What is Cloud Computing and Who Uses Cloud Services?

Since the birth of industry and commerce, humans have needed increasingly better ways to store data and access it whenever required. While valuable information was stored physically on paper in the pre-computer era, today, data is predominantly stored in hard drives of computers and servers. These hard drives and servers can store, process, and retrieve a considerable amount of data quickly and conveniently.

However, both hard drives and servers come with their limitations, and with the rate at which today’s businesses and industries are growing, the need for storage that can store and process increasingly more significant amounts of data has become a priority. This is where Cloud Computing has come to the rescue!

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Before the inception of Cloud Computing platforms, businesses predominantly relied on servers, databases, hardware, software, and other peripherals to take their businesses online. Companies had to buy these components to ensure that their website or applications reached the users. 

Besides, businesses also needed a team of experts to manage the hardware and software, and to monitor the infrastructure. While this approach was practical, it came with its unique issues, like the high cost of setup, complex components, and limited storage space, to name a few. Cloud Computing was created to address these problems.

Let’s now dive into what is cloud computing and understand the concept of cloud.

What is Cloud Computing?

Cloud Computing is a network of remote servers hosted on the internet for storing and retrieving data. The cloud provides a number of IT services such as servers, databases, software, virtual storage, and networking, among others. In layman’s terms, Cloud Computing is defined as a virtual platform that allows you to store and access your data over the internet without any limitations. 

Companies that offer all the services mentioned above are called cloud providers. They provide you with the ability to store and retrieve data and run applications, managing them through configuration portals. Two of the best cloud providers available today are Amazon Web Services and Microsoft Azure.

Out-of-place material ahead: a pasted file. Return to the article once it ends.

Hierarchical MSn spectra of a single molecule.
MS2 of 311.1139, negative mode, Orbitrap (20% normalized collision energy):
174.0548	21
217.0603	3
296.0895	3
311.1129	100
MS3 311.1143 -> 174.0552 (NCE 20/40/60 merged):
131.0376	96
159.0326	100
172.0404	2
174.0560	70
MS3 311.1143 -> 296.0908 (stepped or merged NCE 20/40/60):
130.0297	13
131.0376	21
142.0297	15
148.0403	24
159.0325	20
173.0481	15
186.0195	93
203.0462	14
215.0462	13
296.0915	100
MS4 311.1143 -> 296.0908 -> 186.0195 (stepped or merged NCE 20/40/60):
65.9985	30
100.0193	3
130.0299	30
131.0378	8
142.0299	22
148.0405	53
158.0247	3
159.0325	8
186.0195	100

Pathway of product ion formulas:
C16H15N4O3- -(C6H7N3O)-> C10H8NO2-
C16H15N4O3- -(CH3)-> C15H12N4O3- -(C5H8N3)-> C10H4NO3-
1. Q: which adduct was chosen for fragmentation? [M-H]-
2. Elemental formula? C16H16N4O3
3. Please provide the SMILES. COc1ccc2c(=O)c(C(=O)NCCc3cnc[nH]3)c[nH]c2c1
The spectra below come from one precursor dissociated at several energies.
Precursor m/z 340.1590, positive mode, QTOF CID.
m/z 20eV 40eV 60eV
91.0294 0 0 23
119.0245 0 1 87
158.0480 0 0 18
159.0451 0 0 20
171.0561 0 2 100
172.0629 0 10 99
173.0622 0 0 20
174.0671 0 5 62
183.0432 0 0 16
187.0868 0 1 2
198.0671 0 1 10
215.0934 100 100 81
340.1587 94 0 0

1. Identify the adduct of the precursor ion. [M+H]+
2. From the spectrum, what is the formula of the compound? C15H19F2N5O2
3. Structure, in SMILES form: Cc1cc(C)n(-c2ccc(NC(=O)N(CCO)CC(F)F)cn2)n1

Now that you know what is cloud computing, let’s see what are the benefits of cloud computing.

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Benefits of Cloud Computing

Cloud platforms offer some significant benefits today, which are driving businesses to adopt Cloud Computing. Those major benefits include:

  • Speed
  • Cost
  • Scalability
  • Accessibility
  • Better Security

1. Speed

If you want an IT resource or service from the cloud, it is available almost instantaneously, and ready for production virtually at the same time. This means that the product, service, and the go-live date hit the market almost immediately, a considerable advantage over using a legacy environment. This has helped many businesses’ services generate revenue much sooner after they go live.

2. Cost

Planning and buying the right kind of hardware has always been a challenge in the traditional legacy environment. If you purchase hardware that doesn’t fit your needs, then chances are you might need to live with that purchase indefinitely. However, this is not an issue with the cloud, since you do not need to buy any hardware. Instead, you pay to use the host’s hardware, and once it does not fit your needs, you can release it and can replace it with a better configuration. In that way, you save a lot of money since you only pay for the time you use.

3. Scalability

In a legacy environment, forecasting demands is a full-time job, but with cloud services, you can easily set up an automated monitoring tool to do the job for you. That information will let you accurately upscale or downscale the rate of work you do depend on the needs.

4. Accessibility

Cloud Computing allows you to access resources, data, services, and applications from anywhere you want, as long as you are connected to the internet. If you are not connected to the internet, some tools and techniques will allow you to access the cloud whenever needed.

5. Better Security 

Ensuring that your data is stored in a secure, durable place is a priority for all businesses. The cloud provides highly secure storage for customers’ data, yet letting it be accessed anytime and anyplace that it’s required. Also, all data stored in the cloud is encrypted and secured so that it cannot be tampered with. 

Alankar Dwivedi regained his confidence after completing the Post Graduate Program in Cloud Computing and started his technical consulting firm. Read his fabulous success story in our Simplilearn Cloud Architect Course Review here.

Let’s now look at the types of cloud computing in this what is cloud computing Bootcamp article.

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Types of Cloud Computing

Cloud Computing is multiplying, resulting in it being classified into several different categories. However, out of various categories, there are six that stand out. These six categories are further divided into two parts: the category of cloud-based deployment and the category of cloud-based services